My car doesn't leave my house, unless there's a can of Penzoil's Fix-A-Flat inside. When I hear the can rattling around in the trunk, I get total peace of mind, knowing that if I should get a flat tire, chances are very high that Fix-A-Flat will get me safely back on the road.
Recommend this product?
What is it, and what does it do?
Fix-A-Flat is an aerosol can containing a "mystery liquid". The can has a rubber hose on top, with a screw-on nozzle at the end. There's also a button that can be depressed, and a plastic safety cap to prevent accidental depression of the button. No tools are required to use this product.
The liquid inside is a bit of a mystery, as no ingredients are listed. But looking online, it seems the main ingredient is water, followed by a bunch of chemicals, the names of which mean absolutely nothing to me. But, from my understanding, the liquid inside becomes some kind of durable rubber compound when under pressure.
The rubber compound is able to "find" air leaks in the tire and plug them up. Finally, after plugging the leaks, it somehow inflates the tire. So you can get right back on the road! I don't really understand how any of this happens, but I'm very thankful that it does.
Can it fix ALL flat tires?
No. If the tire is severely torn, or the holes are too big, Fix-A-Flat won't be able to repair it. Also, if the damage is in the sidewall, or your leak is from a damaged rim, this product won't work. It's not for motorcycles or bicycles, either. There is a version of this product designed for bicycles, called Fix-A-Flat Bikes Only, but I've never tried it, so I can't comment on it. This product is designed to work on simple punctures in the tread of the tire on any car, van, light truck, tractor, or ATV.
How do you use it?
Nothing can be easier. Even I can do it, and trust me, I'm nobody's mechanic.
The directions tell you to remove the foreign object, if possible. Meaning, that if you see a nail, or other object sticking into the tire, and you can take it out, do so. I've never actually done that. Normally the nails are not easy to spot, or they're pushed all the way into the tire where it would take major effort (not to mention tools) to remove them. It also says to adjust the car, if possible, so that the tire's valve is in the 4 o'clock or 8 o'clock position. (Do today's kids know what that means, or are they only exposed to digital clocks?) In any case, you want the valve to be near the ground, at a slight angle from the ground, if possible. Obviously, if moving the car is impossible, or dangerous, then don't do it. The product will still work, it will just be harder to attach the can.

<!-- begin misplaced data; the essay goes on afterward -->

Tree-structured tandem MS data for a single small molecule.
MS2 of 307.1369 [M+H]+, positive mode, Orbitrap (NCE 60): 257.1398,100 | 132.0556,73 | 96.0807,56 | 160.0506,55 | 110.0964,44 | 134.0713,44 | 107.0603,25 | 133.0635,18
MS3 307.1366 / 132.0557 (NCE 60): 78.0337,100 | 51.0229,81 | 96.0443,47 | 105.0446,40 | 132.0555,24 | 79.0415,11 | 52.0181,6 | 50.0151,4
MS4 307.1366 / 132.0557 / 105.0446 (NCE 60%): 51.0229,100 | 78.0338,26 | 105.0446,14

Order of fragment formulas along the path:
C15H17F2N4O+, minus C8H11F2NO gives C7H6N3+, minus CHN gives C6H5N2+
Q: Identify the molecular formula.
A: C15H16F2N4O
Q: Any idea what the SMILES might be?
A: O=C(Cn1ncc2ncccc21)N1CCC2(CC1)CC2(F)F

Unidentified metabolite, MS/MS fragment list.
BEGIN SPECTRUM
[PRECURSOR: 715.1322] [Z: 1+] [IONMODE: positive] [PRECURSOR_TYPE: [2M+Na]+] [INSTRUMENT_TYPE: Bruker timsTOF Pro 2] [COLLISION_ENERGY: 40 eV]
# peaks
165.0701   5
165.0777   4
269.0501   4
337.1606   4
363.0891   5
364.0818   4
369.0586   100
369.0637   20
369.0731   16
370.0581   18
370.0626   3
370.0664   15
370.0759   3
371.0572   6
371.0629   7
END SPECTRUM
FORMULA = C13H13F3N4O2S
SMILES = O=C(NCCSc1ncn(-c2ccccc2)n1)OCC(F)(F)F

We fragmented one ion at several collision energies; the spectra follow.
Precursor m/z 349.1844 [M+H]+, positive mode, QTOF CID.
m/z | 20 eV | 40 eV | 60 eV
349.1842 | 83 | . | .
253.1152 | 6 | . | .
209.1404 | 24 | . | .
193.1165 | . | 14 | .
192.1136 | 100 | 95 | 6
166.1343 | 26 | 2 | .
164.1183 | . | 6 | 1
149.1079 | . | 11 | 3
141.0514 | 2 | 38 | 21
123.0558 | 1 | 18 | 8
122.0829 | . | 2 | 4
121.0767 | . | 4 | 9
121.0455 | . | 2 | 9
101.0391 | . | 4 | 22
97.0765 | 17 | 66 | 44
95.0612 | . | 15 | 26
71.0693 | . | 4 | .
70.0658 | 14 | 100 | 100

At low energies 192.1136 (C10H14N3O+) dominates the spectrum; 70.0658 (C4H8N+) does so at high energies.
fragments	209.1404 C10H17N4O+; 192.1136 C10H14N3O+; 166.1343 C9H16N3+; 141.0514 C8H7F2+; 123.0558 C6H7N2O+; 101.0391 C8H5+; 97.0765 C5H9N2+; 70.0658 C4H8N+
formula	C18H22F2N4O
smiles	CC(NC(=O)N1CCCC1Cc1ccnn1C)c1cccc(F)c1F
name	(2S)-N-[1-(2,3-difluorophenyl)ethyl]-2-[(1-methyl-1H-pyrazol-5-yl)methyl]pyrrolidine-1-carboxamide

Shake the can vigorously for 30 seconds, then remove your tire's valve cap, and attach the can's nozzle to the tire's valve.
Then press the button. You'll hear a bit of a hiss, and soon see what looks like white foam going through the hose. Assuming you have just a simple leak in the tread, you'll soon be thrilled to see your tire inflate. You need to hold the button continuously until the entire contents are emptied. Once the can is empty, detach it, put the tire's valve cap back, and be on your way. The directions say to immediately drive the car 2-4 miles during which the tire pressure will increase, and the sealant will spread evenly.